What are plausible values and why are they useful?

What are plausible values and why are they useful? What are plausible values and why are they useful? Matthias von Davier Educational Testing Service, Princeton, New Jersey, United States Eugenio Gonzalez Educational Testing Service, Princeton, New Jersey,

More information

The Affective Tipping Point Do Motivated Reasoners ever Get It?

The Affective Tipping Point Do Motivated Reasoners ever Get It? The Affective Tipping Point Do Motivated Reasoners ever Get It? David P. Redlawsk Professor of Political Science Rutgers University New Brunswick, NJ 08901 732-932-9384 Andrew J. W.

More information



More information

The Effect of Class Size on the Teaching of Pupils Aged 7 11 Years

The Effect of Class Size on the Teaching of Pupils Aged 7 11 Years School Effectiveness and School Improvement Vol. 18, No. 2, June 2007, pp. 147 172 The Effect of Class Size on the Teaching of Pupils Aged 7 11 Years Peter Blatchford*, Anthony Russell, Paul Bassett, Penelope

More information

Intellectual Need and Problem-Free Activity in the Mathematics Classroom

Intellectual Need and Problem-Free Activity in the Mathematics Classroom Intellectual Need 1 Intellectual Need and Problem-Free Activity in the Mathematics Classroom Evan Fuller, Jeffrey M. Rabin, Guershon Harel University of California, San Diego Correspondence concerning

More information

The Psychology of Doing Nothing: Forms of Decision Avoidance Result From Reason and Emotion

The Psychology of Doing Nothing: Forms of Decision Avoidance Result From Reason and Emotion Psychological Bulletin Copyright 2003 by the American Psychological Association, Inc. 2003, Vol. 129, No. 1, 139 167 0033-2909/03/$12.00 DOI: 10.1037/0033-2909.129.1.139 The Psychology of Doing Nothing:

More information

Ending the Rationality Wars: How to Make Disputes About Human Rationality Disappear

Ending the Rationality Wars: How to Make Disputes About Human Rationality Disappear This paper was published in Common Sense, Reasoning and Rationality, ed. by Renee Elio. New York: Oxford University Press, 2002, pp. 236-268. Ending the Rationality Wars: How to Make Disputes About Human

More information

How Much Can We Boost IQ and Scholastic Achievement?

How Much Can We Boost IQ and Scholastic Achievement? How Much Can We Boost IQ and Scholastic Achievement? ARTHUR R. JENSEN University of California, Berkeley Originally published in Harvard Educational Review, Vol. 39, No. 1, Winter 1969, pages 1-123. Arthur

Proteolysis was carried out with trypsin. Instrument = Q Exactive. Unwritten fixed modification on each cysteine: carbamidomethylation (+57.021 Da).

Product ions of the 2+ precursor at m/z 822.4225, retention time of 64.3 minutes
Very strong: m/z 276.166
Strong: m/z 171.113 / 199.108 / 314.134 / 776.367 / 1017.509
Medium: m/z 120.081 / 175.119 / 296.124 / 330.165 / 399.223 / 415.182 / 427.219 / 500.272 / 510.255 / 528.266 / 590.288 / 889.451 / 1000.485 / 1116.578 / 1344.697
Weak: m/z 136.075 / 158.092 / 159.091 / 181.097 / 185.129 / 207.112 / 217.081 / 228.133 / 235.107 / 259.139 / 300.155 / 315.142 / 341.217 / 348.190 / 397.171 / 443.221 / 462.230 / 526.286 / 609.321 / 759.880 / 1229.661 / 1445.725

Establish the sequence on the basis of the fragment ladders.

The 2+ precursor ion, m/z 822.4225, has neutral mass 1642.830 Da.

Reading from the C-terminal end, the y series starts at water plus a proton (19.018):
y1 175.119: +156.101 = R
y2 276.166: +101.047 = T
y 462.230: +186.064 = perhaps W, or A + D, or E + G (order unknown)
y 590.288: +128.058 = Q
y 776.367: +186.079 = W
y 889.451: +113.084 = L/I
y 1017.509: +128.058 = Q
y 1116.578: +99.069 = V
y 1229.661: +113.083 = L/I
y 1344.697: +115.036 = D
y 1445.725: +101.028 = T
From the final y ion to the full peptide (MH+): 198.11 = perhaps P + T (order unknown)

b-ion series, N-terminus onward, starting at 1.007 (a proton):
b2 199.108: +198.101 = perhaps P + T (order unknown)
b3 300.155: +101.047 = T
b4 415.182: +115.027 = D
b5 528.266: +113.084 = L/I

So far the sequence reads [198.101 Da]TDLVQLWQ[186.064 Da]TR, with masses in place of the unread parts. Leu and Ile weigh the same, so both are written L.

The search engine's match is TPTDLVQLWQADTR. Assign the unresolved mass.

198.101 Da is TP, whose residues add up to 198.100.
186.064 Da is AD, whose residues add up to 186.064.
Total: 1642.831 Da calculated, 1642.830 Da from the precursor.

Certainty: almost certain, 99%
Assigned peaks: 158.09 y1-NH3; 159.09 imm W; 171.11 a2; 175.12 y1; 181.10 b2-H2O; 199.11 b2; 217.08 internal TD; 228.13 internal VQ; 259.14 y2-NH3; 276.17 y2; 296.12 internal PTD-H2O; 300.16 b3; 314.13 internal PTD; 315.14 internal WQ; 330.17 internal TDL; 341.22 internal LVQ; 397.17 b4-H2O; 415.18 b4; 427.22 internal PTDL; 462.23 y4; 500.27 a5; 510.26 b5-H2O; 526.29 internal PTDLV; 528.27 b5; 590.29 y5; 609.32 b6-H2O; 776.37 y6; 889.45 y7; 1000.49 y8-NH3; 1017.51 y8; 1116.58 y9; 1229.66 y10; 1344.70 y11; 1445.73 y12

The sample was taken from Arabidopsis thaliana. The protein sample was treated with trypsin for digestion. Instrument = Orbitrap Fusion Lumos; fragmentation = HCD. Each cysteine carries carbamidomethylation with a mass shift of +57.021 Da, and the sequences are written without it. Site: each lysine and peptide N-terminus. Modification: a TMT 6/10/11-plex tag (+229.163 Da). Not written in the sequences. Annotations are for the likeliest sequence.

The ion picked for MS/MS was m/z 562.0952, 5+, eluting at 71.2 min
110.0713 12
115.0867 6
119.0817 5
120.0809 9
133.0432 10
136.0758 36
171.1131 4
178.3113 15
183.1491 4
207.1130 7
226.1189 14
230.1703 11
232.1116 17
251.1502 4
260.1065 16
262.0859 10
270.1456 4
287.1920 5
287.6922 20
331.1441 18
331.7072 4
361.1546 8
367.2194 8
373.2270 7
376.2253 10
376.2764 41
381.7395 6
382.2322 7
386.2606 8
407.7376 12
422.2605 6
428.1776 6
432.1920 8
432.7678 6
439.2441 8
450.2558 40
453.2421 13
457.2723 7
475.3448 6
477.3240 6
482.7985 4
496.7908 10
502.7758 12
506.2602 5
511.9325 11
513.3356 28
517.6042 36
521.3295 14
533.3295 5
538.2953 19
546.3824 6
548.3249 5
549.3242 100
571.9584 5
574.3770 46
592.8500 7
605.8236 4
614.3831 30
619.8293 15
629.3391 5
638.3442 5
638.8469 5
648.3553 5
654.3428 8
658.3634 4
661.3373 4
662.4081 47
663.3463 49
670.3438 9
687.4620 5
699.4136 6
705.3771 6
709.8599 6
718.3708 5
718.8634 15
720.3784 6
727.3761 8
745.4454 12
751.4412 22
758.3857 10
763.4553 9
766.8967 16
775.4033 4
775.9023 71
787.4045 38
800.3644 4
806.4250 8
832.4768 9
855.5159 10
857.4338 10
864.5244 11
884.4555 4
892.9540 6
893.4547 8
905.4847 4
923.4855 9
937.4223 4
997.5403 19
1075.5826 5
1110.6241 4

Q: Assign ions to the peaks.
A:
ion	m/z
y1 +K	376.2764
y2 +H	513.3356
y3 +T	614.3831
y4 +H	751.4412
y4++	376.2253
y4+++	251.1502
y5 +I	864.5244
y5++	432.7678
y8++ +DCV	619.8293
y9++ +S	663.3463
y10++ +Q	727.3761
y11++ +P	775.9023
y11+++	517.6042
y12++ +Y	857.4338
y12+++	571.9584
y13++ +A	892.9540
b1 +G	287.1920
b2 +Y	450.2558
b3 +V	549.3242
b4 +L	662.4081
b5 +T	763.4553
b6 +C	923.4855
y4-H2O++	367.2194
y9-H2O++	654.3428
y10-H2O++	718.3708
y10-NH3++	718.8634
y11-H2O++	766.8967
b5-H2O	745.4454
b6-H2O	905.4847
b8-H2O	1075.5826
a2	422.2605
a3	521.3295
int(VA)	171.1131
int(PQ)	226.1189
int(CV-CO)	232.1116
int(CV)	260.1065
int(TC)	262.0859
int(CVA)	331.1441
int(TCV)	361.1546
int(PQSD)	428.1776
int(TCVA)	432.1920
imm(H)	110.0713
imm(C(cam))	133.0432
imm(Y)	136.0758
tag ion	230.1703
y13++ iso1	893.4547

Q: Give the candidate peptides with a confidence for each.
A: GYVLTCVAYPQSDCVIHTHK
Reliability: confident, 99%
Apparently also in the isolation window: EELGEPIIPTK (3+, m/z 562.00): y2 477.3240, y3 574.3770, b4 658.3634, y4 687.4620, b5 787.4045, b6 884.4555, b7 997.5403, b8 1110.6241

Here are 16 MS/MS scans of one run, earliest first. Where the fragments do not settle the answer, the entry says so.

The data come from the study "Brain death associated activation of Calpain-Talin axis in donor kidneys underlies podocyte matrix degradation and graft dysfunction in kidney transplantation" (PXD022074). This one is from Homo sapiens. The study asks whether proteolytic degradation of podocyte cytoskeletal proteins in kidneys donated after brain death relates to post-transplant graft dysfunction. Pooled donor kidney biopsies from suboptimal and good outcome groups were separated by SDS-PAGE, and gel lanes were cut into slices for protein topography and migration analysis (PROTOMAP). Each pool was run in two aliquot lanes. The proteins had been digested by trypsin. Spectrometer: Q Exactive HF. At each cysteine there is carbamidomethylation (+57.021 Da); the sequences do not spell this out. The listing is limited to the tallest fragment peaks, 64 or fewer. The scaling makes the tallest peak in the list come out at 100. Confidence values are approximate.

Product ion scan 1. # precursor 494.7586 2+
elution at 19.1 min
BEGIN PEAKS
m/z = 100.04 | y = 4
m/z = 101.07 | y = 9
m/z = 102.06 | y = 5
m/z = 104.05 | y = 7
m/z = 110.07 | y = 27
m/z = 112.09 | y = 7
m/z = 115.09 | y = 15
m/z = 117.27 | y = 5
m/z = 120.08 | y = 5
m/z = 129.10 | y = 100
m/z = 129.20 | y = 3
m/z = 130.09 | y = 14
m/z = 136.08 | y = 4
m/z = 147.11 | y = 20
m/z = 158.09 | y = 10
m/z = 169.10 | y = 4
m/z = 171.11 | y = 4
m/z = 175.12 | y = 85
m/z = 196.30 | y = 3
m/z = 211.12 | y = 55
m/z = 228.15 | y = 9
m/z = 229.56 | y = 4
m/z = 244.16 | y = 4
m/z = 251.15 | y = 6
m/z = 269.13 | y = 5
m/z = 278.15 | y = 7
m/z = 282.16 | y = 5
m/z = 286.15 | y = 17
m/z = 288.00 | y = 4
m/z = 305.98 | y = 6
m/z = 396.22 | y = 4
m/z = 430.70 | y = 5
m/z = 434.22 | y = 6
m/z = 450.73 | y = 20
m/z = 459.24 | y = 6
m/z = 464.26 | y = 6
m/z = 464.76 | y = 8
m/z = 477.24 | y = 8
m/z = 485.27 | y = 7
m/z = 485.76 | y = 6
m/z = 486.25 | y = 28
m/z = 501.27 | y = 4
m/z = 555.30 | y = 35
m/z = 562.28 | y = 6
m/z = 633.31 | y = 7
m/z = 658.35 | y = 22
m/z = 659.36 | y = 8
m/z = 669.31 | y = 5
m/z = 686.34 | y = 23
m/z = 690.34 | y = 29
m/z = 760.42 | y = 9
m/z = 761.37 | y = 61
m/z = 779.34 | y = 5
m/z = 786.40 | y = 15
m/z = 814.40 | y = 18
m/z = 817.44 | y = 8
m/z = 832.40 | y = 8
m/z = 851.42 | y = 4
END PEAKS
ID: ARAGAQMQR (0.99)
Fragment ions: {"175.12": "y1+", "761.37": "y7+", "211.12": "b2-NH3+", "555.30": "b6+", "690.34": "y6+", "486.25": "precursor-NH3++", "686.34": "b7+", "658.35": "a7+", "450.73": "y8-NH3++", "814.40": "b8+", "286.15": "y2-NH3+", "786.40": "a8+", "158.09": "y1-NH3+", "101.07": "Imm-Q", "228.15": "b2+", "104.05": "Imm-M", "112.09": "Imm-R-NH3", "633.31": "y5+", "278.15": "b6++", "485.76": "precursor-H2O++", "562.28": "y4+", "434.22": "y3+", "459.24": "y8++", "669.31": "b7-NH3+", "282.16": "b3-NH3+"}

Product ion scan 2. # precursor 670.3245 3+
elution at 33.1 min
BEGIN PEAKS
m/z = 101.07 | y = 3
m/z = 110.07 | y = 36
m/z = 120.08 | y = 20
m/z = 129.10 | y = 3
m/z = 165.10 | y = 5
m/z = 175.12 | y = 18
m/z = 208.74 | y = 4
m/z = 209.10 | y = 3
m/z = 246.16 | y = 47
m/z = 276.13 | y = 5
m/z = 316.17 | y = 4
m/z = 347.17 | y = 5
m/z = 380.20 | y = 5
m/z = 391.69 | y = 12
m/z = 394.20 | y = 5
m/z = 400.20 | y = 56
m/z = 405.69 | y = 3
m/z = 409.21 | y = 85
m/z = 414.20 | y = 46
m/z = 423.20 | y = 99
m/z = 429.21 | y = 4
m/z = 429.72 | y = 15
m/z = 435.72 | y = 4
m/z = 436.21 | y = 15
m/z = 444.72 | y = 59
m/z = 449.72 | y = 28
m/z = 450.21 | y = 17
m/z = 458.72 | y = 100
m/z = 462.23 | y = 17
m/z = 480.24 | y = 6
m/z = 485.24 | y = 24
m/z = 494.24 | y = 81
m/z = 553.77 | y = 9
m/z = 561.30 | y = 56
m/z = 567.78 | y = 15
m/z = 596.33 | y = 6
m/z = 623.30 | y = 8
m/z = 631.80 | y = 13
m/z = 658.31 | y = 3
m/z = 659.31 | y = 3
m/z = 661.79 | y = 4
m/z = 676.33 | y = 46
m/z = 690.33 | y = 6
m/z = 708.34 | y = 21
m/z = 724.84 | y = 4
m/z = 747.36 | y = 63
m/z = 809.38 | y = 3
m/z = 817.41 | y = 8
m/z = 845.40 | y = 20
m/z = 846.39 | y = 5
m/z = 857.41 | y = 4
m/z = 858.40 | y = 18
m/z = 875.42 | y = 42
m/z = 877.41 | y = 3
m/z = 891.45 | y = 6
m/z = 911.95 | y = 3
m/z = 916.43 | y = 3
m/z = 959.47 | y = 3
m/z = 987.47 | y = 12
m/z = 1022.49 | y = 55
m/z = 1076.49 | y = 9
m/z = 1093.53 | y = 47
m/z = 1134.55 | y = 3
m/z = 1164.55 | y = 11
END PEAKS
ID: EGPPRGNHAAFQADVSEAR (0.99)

More information



More information

On Some Necessary Conditions of Learning

On Some Necessary Conditions of Learning THE JOURNAL OF THE LEARNING SCIENCES, 15(2), 193 220 Copyright 2006, Lawrence Erlbaum Associates, Inc. On Some Necessary Conditions of Learning Ference Marton Department of Education Göteborg University,

More information

Elements of Scientific Theories: Relationships

Elements of Scientific Theories: Relationships 23 Part 1 / Philosophy of Science, Empiricism, and the Scientific Method Chapter 3 Elements of Scientific Theories: Relationships In the previous chapter, we covered the process of selecting and defining

More information

Unrealistic Optimism About Future Life Events

Unrealistic Optimism About Future Life Events Journal of Personality and Social Psychology 1980, Vol. 39, No. 5, 806-820 Unrealistic Optimism About Future Life Events Neil D. Weinstein Department of Human Ecology and Social Sciences Cook College,

More information

Chapter 17. Network Effects

Chapter 17. Network Effects From the book Networks, Crowds, and Markets: Reasoning about a Highly Connected World. By David Easley and Jon Kleinberg. Cambridge University Press, 2010. Complete preprint on-line at

More information

Using Focal Point Learning to Improve Human-Machine Tacit Coordination

Using Focal Point Learning to Improve Human-Machine Tacit Coordination Using Focal Point Learning to Improve Human-Machine Tacit Coordination Inon Zuckerman 1, Sarit Kraus 1, Jeffrey S. Rosenschein 2 1 Department of Computer Science Bar-Ilan University Ramat-Gan, Israel {zukermi,